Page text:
Ruptured abdominal aortic aneurysm: a population-based study

J Vasc Surg. 1993 Jul;18(1):74-80. doi: 10.1067/mva.1993.42107.


Purpose: The purpose of this study was to make an analysis of all ruptured abdominal aortic aneurysms in a defined population.

Methods: An epidemiologic analysis of ruptured abdominal aortic aneurysms (AAAs) was made in an urban population during a 16-year period. The study was retrospective and covered a demographically defined population of 230,000 inhabitants in the city of Malmö, Sweden. Reports of all identified ruptured AAAs in Malmö from 1971 to 1986 were analyzed. The autopsy rate in the city was 85% during this period.

Results: Ruptured AAAs were found in 5.6 of 100,000 persons (8.4/100,000 men and 3.0/100,000 women). No increase was found during the study period after age and sex standardization. The age-specific incidence was highest (113/100,000) in men 81 to 90 years old and (68/100,000) in women older than 90. The number of surgical interventions increased among men but not among women and the surgical mortality rate decreased from 86% to 43%. The overall mortality rate for ruptured AAA was 88%. The most common symptoms were abdominal pain and loss of consciousness.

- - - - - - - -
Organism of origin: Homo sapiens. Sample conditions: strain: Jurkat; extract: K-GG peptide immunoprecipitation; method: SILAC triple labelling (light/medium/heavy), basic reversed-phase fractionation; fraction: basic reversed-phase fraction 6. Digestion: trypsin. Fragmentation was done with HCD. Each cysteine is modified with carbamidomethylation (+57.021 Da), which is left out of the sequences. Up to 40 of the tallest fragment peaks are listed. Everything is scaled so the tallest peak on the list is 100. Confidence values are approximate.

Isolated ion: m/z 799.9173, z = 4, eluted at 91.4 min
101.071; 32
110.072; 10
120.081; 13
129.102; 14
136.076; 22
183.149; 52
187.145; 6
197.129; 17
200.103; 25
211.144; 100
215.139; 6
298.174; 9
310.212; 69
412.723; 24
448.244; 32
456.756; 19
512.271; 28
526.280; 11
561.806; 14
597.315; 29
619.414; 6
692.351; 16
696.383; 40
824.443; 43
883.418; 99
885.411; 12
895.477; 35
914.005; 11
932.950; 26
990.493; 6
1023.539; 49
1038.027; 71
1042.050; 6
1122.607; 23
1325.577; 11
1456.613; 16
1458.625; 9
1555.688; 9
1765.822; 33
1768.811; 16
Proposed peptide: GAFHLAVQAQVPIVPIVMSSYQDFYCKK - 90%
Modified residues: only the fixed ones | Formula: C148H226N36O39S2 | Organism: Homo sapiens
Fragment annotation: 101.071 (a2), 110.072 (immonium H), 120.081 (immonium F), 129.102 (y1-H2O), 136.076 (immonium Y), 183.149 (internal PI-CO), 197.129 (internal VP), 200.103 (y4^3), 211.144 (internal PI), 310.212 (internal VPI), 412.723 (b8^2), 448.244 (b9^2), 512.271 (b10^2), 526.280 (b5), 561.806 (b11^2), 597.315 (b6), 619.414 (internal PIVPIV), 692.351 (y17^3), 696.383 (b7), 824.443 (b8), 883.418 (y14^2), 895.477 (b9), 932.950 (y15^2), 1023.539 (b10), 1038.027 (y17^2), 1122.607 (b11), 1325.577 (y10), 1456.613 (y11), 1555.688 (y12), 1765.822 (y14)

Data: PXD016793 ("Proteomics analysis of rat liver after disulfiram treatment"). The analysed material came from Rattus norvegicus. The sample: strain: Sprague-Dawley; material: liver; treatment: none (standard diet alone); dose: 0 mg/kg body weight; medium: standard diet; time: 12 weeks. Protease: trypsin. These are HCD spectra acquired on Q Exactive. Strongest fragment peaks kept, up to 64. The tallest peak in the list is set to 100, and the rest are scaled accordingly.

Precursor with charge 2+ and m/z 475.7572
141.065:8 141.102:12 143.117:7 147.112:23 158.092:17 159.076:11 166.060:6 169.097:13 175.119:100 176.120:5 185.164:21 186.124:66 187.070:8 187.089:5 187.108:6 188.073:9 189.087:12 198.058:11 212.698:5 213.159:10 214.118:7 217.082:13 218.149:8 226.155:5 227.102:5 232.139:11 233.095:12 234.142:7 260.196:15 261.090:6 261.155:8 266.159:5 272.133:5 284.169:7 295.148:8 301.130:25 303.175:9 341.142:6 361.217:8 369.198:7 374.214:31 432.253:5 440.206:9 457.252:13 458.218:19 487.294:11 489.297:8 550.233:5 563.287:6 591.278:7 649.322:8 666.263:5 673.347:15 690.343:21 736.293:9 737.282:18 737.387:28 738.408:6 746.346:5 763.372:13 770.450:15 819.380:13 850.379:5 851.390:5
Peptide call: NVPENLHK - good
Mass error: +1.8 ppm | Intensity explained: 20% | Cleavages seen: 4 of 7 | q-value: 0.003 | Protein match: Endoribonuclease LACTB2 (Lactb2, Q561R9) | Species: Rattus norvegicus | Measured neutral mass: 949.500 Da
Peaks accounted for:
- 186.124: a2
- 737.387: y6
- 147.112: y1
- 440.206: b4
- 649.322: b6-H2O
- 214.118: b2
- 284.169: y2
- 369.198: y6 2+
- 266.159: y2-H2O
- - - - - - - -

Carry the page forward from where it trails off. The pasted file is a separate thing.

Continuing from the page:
Conclusions: The validity of the study was based on a high autopsy rate. The incidence of aneurysm rupture was not low compared with other Scandinavian studies, but was low in comparison with studies from the United Kingdom. No increase in standardized rupture incidence was found. To substantially decrease the total mortality caused by rupture, operation must be performed before rupture.

Publication types

  • Research Support, Non-U.S. Gov't

MeSH terms

  • Adult
  • Aged
  • Aged, 80 and over
  • Aortic Aneurysm, Abdominal* / diagnosis
  • Aortic Aneurysm, Abdominal* / epidemiology
  • Aortic Aneurysm, Abdominal* / surgery
  • Aortic Rupture* / diagnosis
  • Aortic Rupture* / epidemiology
  • Aortic Rupture* / surgery
  • Emergencies
  • Female
  • Humans
  • Incidence
  • Male
  • Middle Aged
  • Retrospective Studies
  • Sweden / epidemiology
  • Time Factors